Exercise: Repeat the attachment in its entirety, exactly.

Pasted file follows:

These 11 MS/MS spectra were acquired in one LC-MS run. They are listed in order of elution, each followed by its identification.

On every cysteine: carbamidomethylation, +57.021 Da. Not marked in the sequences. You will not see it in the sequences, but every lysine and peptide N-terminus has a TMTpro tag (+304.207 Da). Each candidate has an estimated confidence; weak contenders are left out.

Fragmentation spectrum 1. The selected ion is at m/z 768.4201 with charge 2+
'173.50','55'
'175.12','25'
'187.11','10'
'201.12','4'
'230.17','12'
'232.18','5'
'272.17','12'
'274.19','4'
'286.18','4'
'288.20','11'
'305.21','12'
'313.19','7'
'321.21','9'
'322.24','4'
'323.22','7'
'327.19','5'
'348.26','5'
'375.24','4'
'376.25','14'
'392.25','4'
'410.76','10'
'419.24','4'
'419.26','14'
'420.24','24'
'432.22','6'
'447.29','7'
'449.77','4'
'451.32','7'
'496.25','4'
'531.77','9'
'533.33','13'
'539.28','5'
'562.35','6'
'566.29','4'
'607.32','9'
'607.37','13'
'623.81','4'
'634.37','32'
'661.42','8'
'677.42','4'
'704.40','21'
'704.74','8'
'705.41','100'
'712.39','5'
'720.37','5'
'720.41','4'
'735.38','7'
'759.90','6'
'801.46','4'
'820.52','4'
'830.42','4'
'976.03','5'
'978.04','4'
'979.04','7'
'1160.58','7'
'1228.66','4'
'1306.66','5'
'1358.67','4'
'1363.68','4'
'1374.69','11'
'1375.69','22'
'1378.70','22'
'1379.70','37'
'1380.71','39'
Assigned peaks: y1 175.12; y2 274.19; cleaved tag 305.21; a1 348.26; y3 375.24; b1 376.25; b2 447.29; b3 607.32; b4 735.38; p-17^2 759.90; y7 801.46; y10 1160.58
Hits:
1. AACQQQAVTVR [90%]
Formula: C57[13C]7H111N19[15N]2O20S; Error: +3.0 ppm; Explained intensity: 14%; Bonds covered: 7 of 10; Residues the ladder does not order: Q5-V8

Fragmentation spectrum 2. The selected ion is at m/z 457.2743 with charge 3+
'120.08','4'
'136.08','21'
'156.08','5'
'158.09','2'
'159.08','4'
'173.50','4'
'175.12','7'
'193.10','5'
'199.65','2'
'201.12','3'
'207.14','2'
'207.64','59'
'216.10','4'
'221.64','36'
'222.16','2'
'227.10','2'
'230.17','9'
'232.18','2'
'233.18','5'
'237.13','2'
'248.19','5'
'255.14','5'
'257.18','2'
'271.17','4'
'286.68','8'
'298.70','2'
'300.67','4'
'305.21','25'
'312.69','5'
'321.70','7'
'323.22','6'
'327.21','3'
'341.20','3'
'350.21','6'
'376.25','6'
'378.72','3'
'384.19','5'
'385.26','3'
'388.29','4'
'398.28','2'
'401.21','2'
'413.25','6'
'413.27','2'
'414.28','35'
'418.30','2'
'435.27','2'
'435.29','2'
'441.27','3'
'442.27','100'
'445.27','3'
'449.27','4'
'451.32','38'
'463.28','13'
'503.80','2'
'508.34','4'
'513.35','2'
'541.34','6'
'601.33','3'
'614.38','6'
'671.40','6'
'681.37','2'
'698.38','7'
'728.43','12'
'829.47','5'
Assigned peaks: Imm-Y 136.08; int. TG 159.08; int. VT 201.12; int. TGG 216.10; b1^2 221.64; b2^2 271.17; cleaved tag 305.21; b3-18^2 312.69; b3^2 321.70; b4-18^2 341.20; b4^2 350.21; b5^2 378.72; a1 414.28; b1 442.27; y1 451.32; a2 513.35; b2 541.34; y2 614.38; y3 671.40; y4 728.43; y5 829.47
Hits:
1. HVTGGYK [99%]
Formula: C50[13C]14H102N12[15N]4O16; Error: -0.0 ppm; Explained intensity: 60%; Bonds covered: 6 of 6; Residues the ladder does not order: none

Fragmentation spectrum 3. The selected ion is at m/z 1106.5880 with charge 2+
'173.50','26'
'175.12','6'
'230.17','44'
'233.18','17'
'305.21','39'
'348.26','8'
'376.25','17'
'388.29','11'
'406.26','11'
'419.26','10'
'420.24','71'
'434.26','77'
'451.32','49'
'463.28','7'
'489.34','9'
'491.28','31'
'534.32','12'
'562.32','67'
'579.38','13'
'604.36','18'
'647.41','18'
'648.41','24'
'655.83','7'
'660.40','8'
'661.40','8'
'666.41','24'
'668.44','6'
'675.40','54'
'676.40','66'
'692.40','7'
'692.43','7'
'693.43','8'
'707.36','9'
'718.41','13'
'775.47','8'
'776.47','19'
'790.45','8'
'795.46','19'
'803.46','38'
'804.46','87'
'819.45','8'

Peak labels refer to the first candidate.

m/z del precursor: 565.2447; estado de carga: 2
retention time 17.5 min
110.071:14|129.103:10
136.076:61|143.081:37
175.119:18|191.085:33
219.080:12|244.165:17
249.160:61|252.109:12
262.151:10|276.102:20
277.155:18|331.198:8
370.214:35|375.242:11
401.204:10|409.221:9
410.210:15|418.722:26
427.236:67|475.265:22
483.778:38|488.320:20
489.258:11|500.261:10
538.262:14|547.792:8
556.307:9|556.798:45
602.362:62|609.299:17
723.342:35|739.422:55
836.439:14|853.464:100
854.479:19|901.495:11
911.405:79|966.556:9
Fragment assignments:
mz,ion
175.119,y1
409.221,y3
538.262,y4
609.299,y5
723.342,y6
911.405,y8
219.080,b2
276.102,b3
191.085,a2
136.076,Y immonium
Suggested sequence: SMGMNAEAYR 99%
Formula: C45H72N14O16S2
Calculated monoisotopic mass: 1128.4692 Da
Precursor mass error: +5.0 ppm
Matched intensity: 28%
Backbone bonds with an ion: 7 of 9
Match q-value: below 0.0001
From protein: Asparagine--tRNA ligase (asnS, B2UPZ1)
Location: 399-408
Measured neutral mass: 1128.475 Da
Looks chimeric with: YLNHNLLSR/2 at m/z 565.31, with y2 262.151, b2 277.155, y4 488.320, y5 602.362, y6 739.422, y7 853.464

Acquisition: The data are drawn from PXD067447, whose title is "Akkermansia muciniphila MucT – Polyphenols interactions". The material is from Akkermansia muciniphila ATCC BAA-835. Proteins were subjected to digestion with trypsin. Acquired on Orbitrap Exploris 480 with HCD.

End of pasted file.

These 11 MS/MS spectra were acquired in one LC-MS run. They are listed in order of elution, each followed by its identification.

On every cysteine: carbamidomethylation, +57.021 Da. Not marked in the sequences. You will not see it in the sequences, but every lysine and peptide N-terminus has a TMTpro tag (+304.207 Da). Each candidate has an estimated confidence; weak contenders are left out.

Fragmentation spectrum 1. The selected ion is at m/z 768.4201 with charge 2+
'173.50','55'
'175.12','25'
'187.11','10'
'201.12','4'
'230.17','12'
'232.18','5'
'272.17','12'
'274.19','4'
'286.18','4'
'288.20','11'
'305.21','12'
'313.19','7'
'321.21','9'
'322.24','4'
'323.22','7'
'327.19','5'
'348.26','5'
'375.24','4'
'376.25','14'
'392.25','4'
'410.76','10'
'419.24','4'
'419.26','14'
'420.24','24'
'432.22','6'
'447.29','7'
'449.77','4'
'451.32','7'
'496.25','4'
'531.77','9'
'533.33','13'
'539.28','5'
'562.35','6'
'566.29','4'
'607.32','9'
'607.37','13'
'623.81','4'
'634.37','32'
'661.42','8'
'677.42','4'
'704.40','21'
'704.74','8'
'705.41','100'
'712.39','5'
'720.37','5'
'720.41','4'
'735.38','7'
'759.90','6'
'801.46','4'
'820.52','4'
'830.42','4'
'976.03','5'
'978.04','4'
'979.04','7'
'1160.58','7'
'1228.66','4'
'1306.66','5'
'1358.67','4'
'1363.68','4'
'1374.69','11'
'1375.69','22'
'1378.70','22'
'1379.70','37'
'1380.71','39'
Assigned peaks: y1 175.12; y2 274.19; cleaved tag 305.21; a1 348.26; y3 375.24; b1 376.25; b2 447.29; b3 607.32; b4 735.38; p-17^2 759.90; y7 801.46; y10 1160.58
Hits:
1. AACQQQAVTVR [90%]
Formula: C57[13C]7H111N19[15N]2O20S; Error: +3.0 ppm; Explained intensity: 14%; Bonds covered: 7 of 10; Residues the ladder does not order: Q5-V8

Fragmentation spectrum 2. The selected ion is at m/z 457.2743 with charge 3+
'120.08','4'
'136.08','21'
'156.08','5'
'158.09','2'
'159.08','4'
'173.50','4'
'175.12','7'
'193.10','5'
'199.65','2'
'201.12','3'
'207.14','2'
'207.64','59'
'216.10','4'
'221.64','36'
'222.16','2'
'227.10','2'
'230.17','9'
'232.18','2'
'233.18','5'
'237.13','2'
'248.19','5'
'255.14','5'
'257.18','2'
'271.17','4'
'286.68','8'
'298.70','2'
'300.67','4'
'305.21','25'
'312.69','5'
'321.70','7'
'323.22','6'
'327.21','3'
'341.20','3'
'350.21','6'
'376.25','6'
'378.72','3'
'384.19','5'
'385.26','3'
'388.29','4'
'398.28','2'
'401.21','2'
'413.25','6'
'413.27','2'
'414.28','35'
'418.30','2'
'435.27','2'
'435.29','2'
'441.27','3'
'442.27','100'
'445.27','3'
'449.27','4'
'451.32','38'
'463.28','13'
'503.80','2'
'508.34','4'
'513.35','2'
'541.34','6'
'601.33','3'
'614.38','6'
'671.40','6'
'681.37','2'
'698.38','7'
'728.43','12'
'829.47','5'
Assigned peaks: Imm-Y 136.08; int. TG 159.08; int. VT 201.12; int. TGG 216.10; b1^2 221.64; b2^2 271.17; cleaved tag 305.21; b3-18^2 312.69; b3^2 321.70; b4-18^2 341.20; b4^2 350.21; b5^2 378.72; a1 414.28; b1 442.27; y1 451.32; a2 513.35; b2 541.34; y2 614.38; y3 671.40; y4 728.43; y5 829.47
Hits:
1. HVTGGYK [99%]
Formula: C50[13C]14H102N12[15N]4O16; Error: -0.0 ppm; Explained intensity: 60%; Bonds covered: 6 of 6; Residues the ladder does not order: none

Fragmentation spectrum 3. The selected ion is at m/z 1106.5880 with charge 2+
'173.50','26'
'175.12','6'
'230.17','44'
'233.18','17'
'305.21','39'
'348.26','8'
'376.25','17'
'388.29','11'
'406.26','11'
'419.26','10'
'420.24','71'
'434.26','77'
'451.32','49'
'463.28','7'
'489.34','9'
'491.28','31'
'534.32','12'
'562.32','67'
'579.38','13'
'604.36','18'
'647.41','18'
'648.41','24'
'655.83','7'
'660.40','8'
'661.40','8'
'666.41','24'
'668.44','6'
'675.40','54'
'676.40','66'
'692.40','7'
'692.43','7'
'693.43','8'
'707.36','9'
'718.41','13'
'775.47','8'
'776.47','19'
'790.45','8'
'795.46','19'
'803.46','38'
'804.46','87'
'819.45','8'

Peak labels refer to the first candidate.

m/z del precursor: 565.2447; estado de carga: 2
retention time 17.5 min
110.071:14|129.103:10
136.076:61|143.081:37
175.119:18|191.085:33
219.080:12|244.165:17
249.160:61|252.109:12
262.151:10|276.102:20
277.155:18|331.198:8
370.214:35|375.242:11
401.204:10|409.221:9
410.210:15|418.722:26
427.236:67|475.265:22
483.778:38|488.320:20
489.258:11|500.261:10
538.262:14|547.792:8
556.307:9|556.798:45
602.362:62|609.299:17
723.342:35|739.422:55
836.439:14|853.464:100
854.479:19|901.495:11
911.405:79|966.556:9
Fragment assignments:
mz,ion
175.119,y1
409.221,y3
538.262,y4
609.299,y5
723.342,y6
911.405,y8
219.080,b2
276.102,b3
191.085,a2
136.076,Y immonium
Suggested sequence: SMGMNAEAYR 99%
Formula: C45H72N14O16S2
Calculated monoisotopic mass: 1128.4692 Da
Precursor mass error: +5.0 ppm
Matched intensity: 28%
Backbone bonds with an ion: 7 of 9
Match q-value: below 0.0001
From protein: Asparagine--tRNA ligase (asnS, B2UPZ1)
Location: 399-408
Measured neutral mass: 1128.475 Da
Looks chimeric with: YLNHNLLSR/2 at m/z 565.31, with y2 262.151, b2 277.155, y4 488.320, y5 602.362, y6 739.422, y7 853.464

Acquisition: The data are drawn from PXD067447, whose title is "Akkermansia muciniphila MucT – Polyphenols interactions". The material is from Akkermansia muciniphila ATCC BAA-835. Proteins were subjected to digestion with trypsin. Acquired on Orbitrap Exploris 480 with HCD.